It's been a relatively slow year for initial public offerings at Nasdaq, but prospects look promising going into 2017, incoming CEO Adena Friedman said Tuesday.
"I think that the earlier volatility in the year held people back, and then of course the election also holds people back from entering the markets," Friedman told CNBC's "Squawk Box." "So we see the potential for a busy end of the year, and then going into Q1 of next year, there's a very healthy pipeline of companies ready to go public."
However, some companies will choose to wait until they know enough about the Trump administration before going public, she said.
But so far, so good. Friedman said markets have responded well to Trump's victory thanks to his pro-business rhetoric.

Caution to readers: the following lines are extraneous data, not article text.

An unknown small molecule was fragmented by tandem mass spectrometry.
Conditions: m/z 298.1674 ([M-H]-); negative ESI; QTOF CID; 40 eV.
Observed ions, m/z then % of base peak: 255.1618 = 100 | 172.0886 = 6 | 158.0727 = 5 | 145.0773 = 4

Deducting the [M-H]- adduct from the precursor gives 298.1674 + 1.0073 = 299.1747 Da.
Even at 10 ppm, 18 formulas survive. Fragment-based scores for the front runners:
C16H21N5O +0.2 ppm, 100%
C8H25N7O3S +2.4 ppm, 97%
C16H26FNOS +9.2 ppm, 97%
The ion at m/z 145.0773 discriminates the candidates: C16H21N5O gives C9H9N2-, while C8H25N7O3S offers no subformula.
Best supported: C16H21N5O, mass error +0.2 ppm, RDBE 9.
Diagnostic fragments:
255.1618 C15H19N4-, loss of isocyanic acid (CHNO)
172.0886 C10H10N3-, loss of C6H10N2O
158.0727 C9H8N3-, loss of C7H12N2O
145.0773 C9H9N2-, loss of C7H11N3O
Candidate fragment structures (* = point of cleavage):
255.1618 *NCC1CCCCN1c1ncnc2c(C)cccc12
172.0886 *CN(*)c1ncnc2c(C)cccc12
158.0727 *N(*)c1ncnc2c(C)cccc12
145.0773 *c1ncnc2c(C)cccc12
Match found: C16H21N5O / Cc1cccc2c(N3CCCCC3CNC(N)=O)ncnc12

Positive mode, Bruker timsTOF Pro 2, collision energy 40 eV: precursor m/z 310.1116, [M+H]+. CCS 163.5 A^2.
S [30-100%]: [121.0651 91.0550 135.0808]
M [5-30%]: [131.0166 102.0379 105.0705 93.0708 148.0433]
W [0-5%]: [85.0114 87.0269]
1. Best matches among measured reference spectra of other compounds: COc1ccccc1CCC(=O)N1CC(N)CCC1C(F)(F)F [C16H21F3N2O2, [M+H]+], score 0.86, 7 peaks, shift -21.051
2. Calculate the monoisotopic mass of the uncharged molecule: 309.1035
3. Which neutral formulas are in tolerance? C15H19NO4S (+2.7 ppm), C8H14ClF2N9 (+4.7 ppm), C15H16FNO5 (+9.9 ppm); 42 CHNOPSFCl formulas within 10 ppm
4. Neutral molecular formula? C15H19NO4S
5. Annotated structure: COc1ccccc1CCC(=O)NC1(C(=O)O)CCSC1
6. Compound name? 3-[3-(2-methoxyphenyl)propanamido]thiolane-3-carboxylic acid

"I think that in general, we'll find that investors will continue to react well so long as the pro-business tone continues," she said.
One major uncertainty is trade, Friedman said. She said many of Nasdaq's listed companies would benefit from measures like repatriation of money held overseas to avoid higher U.S. corporate taxes.
Friedman, Nasdaq's president and chief operating officer, will replace Bob Greifeld as CEO in January.
Greifeld told CNBC on Tuesday he's confident about his company, both in leadership and in performance.
"Compared to other exchanges year to date, we're dramatically outperforming them," Greifeld said. "We have to continue to execute, and under Adena's leadership, I think we'll do that incredibly well."